As a refresher, dear legislators, a Class I recall is defined as “a health hazard situation where there is a reasonable probability that the use of the product will cause serious, adverse health consequences or death.”
Cases of ground beef patties and bulk ground beef were shipped to restaurants and caterers in San Diego. Fly to SoCal, and eat up, guys! You can barf later on Shamu.
Second Course: Beef Tongue
Sourced from: Cargill Meat Solutions Corp., Milwaukee. The affected 5,522 pounds, recalled Oct. 17, may include tonsils, which means the company failed to comply with USDA regulations. Tongue tissue may be infected with bovine spongiform encephalopathy (mad-cow disease).
No worries, guys. It’s a Class II recall, which means there’s a “remote probability of adverse consequences.” You like to gamble with people’s lives, so dig in!
Third Course: Chicken & Apple Sausage
Sourced from: Vatran’s Fine Foods, Inc., Tracy, Calif. Approximately 11,500 pounds of assorted meat and poultry products were recalled on Oct. 16 because they were produced without the benefit of federal inspection. It’s another high-risk Class I recall, affecting pork, chicken, turkey and lamb sausages, as well as veal frankfurters and other products. Chow down, wieners!
Fourth Course: Beef Butt Steak
Sourced from: Crocetti’s Oakdale Packing Co. (doing business as South Shore Meats, Inc.), Brockton, MA. Some 1,039 pounds of fresh ground beef patties derived from bench trim, as well as mechanically tenderized beef cuts, may be contaminated with E. coli. The USDA declared a Class I recall on Oct. 26. Hope that nice slab of butt is extra juicy!
Fifth Course: Meatballs
Sourced from: Fairbank Farms, Ashville, NY. This is a biggie: a Class I recall Oct. 31 of 545,699 pounds of fresh ground beef products. This one aggravates me even more because it includes Trader Joe’s Butcher Shop Fine Quality Meats and the Wild Harvest Natural brand. So far, 28 people have been sickened, and at least one person has died.
You’re expected to clean your plates. Luckily, you have great health insurance—you know, the kind of coverage you refuse to provide to your constituents.
Read More:Serving Spoiled Meat to Lawmakers
October 29th, 2009 - Barbara Feiner
Can David Asper’s research help protect our global food and water supply?
A graduate student in veterinary microbiology at the University of Saskatchewan, Asper is working on a new cattle vaccine that may potentially stop E. coli at its source.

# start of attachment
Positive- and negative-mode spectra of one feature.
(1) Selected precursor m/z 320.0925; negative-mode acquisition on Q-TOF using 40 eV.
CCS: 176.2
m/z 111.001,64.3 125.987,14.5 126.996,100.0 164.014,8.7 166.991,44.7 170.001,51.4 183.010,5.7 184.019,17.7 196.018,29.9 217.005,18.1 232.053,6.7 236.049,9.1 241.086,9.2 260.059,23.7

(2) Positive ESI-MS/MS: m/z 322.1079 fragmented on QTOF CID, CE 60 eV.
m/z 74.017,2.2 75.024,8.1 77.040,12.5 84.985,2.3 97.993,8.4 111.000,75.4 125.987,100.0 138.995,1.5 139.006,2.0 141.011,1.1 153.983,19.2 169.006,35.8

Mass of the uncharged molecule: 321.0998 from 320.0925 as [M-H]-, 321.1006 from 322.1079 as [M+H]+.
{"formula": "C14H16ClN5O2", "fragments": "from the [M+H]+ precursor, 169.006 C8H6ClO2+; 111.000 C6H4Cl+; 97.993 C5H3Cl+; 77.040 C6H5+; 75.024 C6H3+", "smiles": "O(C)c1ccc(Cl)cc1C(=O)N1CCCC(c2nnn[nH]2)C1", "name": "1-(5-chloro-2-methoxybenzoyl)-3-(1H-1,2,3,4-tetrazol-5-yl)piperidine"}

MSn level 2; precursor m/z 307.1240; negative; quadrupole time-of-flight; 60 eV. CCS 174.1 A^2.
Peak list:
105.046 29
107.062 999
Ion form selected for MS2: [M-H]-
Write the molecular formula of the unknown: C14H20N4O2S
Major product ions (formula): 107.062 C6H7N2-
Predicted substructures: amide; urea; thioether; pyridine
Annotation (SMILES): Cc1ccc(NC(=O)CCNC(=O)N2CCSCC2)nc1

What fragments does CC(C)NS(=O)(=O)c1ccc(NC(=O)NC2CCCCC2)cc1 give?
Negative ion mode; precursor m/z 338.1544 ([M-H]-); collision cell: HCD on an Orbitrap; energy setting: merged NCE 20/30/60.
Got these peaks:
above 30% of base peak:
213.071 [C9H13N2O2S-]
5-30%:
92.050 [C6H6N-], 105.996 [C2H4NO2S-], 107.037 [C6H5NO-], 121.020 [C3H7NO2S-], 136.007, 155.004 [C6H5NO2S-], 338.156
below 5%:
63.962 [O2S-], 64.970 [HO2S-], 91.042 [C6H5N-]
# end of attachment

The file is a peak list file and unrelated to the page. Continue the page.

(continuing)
Asper’s research builds on the work of his supervisor, Andrew Potter, PhD. As director of the Vaccine and Infectious Disease Organization–International Vaccine Centre, Dr. Potter helped create the first cattle vaccine against E. coli O157, which prevents bacteria from attaching to, and colonizing in, a cow’s intestines.
Human illness occurs when meat becomes contaminated during slaughter or if feces mix with groundwater, thereby polluting drinking water, swimming water and/or food supplies. Infections can be mild, but some are severe to life-threatening.
“The E. coli O157 vaccine is the first of its kind worldwide and is expected to significantly lessen the amount of E. coli O157 present in food products and also in the environment,” Dr. Potter says.
But O157, while the most prevalent E. coli strain in North America, is one of hundreds of bacteria that cause disease by producing Shiga toxin (STEC). Even healthy cows can carry STEC bacteria, so identification of infected cattle can prove difficult.
“Right now, STEC bacteria is the No. 1 cause of renal [kidney] failure in children around the world,” Asper says. “It affects adults, too, but children are the most susceptible.”
Asper’s vaccine prototype could protect cattle against several non-O157 bacteria. It will be tested on mice and cattle over 3 to 5 years.
“We can protect humans by vaccinating animals before they come in contact with the pathogen,” he says. “I think that’s very important work that will lead to a lot fewer infections.”
Beef and dairy producers could also benefit from Asper’s work. When STEC is found in just one meat sample, beef processors are required to destroy the entire shipment—a significant cost to farmers.
Photo by Scott Bell
Read More:Stopping E. Coli at Its Source
October 12th, 2009 - Barbara Feiner
Leanne Skelton, chief of the Fresh Products Branch of the USDA’s Agriculture Marketing Service, is working with the FDA to help develop new food safety rules.
Through this coordinated effort, the FDA will gather information and feedback from the fresh produce industry—including small and organic farmers—on the impact food safety rules have on their businesses.
“President Obama, like most Americans, wants immediate improvements in our food safety system,” says Kathleen Sebelius, secretary of the U.S. Department of Health and Human Services. “As such, we are pulling together all our best resources—state and federal—to improve the safety of our foods and to work with growers to protect and promote the health of our nation.”
“The USDA and the FDA have joined together on listening sessions and farm tours, and are eager to develop a system of regulation that will work for American families and the growers,” adds the USDA’s Rayne Pegg.
In media statements, the Feds are emphasizing that they want to speak with local growers across the country to hear their ideas, concerns and experiences.
Time will tell whether local and organic farmers get the attention they deserve.
Read More:Feds Reach Out to Organic Farmers
October 7th, 2009 - Gerald "Gerry" Pugliese
My community supported agriculture is winding down. It’s been slim pickings lately, mostly lettuce and a little squashes.
I think we’ve only got a few weeks left, and then it’s off to finding cheap deals at the grocery store and farmers markets.
But people in southeast Kansas are still enjoying locally grown vegetables.
Josh Mitchell, proprietor of The Mitchell Family Farms in Kansas, has seen his customer base grow to nearly 50 members this year.